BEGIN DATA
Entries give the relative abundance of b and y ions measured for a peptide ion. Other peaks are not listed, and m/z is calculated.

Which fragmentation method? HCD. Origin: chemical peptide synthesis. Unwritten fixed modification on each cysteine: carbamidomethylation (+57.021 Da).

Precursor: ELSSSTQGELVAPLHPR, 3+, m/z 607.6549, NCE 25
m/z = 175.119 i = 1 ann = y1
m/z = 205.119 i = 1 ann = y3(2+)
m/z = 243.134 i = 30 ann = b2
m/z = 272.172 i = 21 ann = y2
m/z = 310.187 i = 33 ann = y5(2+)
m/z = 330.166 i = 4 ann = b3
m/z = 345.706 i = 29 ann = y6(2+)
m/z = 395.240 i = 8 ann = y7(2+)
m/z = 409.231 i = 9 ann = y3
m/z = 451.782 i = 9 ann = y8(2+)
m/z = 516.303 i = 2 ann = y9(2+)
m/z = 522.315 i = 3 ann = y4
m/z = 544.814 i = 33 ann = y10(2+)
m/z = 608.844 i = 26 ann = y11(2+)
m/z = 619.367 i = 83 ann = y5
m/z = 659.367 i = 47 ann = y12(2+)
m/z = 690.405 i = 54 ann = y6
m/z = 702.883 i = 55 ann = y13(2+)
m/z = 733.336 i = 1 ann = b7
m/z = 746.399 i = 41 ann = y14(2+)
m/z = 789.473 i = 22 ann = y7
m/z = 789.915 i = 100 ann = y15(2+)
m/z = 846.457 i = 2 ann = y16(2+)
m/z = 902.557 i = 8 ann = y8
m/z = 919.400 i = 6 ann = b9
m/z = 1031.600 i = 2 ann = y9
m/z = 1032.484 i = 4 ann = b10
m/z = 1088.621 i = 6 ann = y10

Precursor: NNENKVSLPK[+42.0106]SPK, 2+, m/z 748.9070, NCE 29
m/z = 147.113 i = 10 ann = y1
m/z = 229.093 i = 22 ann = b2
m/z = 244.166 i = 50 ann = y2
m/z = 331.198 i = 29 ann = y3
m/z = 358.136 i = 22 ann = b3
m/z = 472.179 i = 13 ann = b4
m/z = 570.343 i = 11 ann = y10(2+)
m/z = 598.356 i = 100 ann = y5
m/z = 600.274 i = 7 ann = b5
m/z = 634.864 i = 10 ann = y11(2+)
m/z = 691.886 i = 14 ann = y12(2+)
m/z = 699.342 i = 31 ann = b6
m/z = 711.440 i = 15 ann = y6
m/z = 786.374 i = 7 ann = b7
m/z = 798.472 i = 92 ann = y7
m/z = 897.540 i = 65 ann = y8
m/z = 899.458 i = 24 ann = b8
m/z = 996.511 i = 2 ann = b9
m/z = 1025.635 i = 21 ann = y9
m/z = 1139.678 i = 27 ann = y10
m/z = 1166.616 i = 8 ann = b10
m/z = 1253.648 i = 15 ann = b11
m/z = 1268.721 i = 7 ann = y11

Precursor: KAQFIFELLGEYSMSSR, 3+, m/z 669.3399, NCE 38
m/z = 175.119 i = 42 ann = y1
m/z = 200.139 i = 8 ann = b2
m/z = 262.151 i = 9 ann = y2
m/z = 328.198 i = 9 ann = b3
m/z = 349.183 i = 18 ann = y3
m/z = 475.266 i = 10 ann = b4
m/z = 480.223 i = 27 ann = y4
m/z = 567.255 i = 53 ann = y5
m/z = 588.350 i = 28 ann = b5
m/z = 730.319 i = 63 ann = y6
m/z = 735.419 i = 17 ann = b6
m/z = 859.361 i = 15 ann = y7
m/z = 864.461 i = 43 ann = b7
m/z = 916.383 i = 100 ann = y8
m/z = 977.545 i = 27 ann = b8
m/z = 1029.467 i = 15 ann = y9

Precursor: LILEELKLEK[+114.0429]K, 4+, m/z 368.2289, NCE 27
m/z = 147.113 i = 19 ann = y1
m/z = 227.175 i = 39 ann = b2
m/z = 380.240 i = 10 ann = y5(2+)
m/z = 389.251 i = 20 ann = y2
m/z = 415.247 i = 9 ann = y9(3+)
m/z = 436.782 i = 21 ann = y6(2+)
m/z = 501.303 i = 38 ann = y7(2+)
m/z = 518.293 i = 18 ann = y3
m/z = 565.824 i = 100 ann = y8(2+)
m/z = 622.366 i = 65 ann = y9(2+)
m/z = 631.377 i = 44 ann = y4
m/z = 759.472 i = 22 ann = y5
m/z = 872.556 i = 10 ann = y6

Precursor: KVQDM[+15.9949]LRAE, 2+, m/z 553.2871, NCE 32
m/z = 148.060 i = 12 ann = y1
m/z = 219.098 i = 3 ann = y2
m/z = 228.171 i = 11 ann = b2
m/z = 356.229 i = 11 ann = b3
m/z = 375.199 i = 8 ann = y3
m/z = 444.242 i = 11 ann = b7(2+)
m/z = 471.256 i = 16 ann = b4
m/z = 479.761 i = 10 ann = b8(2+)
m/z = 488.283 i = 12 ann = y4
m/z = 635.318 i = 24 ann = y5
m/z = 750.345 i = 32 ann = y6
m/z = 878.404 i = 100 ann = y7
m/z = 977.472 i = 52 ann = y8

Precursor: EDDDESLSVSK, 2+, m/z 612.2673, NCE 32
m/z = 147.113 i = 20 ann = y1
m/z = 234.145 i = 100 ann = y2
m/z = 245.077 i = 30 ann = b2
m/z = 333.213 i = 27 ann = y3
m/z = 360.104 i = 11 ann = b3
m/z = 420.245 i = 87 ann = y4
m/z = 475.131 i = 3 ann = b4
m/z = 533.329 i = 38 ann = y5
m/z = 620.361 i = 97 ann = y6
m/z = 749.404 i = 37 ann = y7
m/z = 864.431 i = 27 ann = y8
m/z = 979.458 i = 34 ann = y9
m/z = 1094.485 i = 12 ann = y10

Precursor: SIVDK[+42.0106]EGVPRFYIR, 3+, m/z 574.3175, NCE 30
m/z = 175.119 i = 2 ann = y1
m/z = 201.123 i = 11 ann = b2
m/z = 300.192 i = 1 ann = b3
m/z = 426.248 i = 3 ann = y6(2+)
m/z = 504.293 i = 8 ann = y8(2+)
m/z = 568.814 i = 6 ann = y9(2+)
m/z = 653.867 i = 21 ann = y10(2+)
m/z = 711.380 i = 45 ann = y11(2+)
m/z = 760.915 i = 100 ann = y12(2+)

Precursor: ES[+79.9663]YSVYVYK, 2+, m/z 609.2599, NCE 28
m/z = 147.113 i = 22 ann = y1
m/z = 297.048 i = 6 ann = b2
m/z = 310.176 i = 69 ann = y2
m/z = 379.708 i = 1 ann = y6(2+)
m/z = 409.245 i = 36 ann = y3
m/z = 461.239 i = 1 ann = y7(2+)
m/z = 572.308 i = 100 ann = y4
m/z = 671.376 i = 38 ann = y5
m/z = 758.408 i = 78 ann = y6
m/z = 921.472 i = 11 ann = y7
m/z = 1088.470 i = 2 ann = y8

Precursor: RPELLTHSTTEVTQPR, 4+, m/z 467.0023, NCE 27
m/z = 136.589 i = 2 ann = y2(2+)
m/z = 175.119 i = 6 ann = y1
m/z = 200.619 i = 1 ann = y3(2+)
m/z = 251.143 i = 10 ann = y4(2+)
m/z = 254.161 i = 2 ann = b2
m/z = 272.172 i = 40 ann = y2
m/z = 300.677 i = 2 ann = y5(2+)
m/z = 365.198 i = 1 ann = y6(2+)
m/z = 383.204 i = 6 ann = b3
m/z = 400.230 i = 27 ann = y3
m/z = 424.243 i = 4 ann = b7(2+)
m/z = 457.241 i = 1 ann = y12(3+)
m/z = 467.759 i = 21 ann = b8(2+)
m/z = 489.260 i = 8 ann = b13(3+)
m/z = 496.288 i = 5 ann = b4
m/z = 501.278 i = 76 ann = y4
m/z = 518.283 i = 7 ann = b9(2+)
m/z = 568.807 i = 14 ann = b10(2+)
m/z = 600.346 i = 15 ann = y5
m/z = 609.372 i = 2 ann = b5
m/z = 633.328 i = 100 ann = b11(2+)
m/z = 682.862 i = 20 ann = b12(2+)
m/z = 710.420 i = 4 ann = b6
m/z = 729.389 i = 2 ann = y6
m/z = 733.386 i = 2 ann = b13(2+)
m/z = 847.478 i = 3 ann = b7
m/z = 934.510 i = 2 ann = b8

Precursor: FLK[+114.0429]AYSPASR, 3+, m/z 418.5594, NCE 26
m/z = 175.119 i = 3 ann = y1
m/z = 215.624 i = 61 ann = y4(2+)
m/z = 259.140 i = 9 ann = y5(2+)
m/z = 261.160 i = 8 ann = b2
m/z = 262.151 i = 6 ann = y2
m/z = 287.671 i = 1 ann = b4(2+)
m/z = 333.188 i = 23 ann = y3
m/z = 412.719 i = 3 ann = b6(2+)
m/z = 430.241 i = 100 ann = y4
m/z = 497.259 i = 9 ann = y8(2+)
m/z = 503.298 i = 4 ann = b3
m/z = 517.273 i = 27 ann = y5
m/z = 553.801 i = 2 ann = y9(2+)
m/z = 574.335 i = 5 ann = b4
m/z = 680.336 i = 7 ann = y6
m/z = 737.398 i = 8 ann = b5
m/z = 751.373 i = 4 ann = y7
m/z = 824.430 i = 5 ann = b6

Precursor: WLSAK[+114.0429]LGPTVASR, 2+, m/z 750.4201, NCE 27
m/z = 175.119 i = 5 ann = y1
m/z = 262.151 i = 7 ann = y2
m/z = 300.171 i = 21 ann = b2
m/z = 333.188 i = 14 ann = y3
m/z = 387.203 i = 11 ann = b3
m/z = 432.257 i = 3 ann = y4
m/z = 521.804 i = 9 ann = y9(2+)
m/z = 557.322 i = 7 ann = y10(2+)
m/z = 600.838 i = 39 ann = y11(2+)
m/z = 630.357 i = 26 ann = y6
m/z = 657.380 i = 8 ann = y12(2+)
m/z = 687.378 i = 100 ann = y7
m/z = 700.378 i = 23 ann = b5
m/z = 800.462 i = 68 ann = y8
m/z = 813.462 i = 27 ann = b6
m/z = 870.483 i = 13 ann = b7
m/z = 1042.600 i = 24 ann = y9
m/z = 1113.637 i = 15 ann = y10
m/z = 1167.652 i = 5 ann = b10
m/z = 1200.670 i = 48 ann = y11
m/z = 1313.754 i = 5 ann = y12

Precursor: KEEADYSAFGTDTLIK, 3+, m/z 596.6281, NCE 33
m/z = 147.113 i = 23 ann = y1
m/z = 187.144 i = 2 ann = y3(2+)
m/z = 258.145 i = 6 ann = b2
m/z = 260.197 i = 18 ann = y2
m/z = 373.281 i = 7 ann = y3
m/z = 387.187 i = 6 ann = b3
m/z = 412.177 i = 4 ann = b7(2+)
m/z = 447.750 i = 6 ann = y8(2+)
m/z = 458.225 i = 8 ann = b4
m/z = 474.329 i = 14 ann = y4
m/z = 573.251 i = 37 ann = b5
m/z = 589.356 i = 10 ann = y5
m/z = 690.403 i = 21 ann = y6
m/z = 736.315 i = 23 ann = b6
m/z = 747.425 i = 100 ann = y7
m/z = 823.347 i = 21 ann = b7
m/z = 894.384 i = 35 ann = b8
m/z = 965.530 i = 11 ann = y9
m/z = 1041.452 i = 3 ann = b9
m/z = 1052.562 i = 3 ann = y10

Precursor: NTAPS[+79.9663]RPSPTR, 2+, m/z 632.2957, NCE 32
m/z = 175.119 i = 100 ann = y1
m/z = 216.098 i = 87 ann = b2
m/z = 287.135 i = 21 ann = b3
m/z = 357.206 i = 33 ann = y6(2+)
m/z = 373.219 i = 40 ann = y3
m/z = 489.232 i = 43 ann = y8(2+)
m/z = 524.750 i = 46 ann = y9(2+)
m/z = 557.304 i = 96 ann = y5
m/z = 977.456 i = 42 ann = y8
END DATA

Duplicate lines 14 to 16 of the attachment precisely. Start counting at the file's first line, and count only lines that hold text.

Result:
m/z = 516.303 i = 2 ann = y9(2+)
m/z = 522.315 i = 3 ann = y4
m/z = 544.814 i = 33 ann = y10(2+)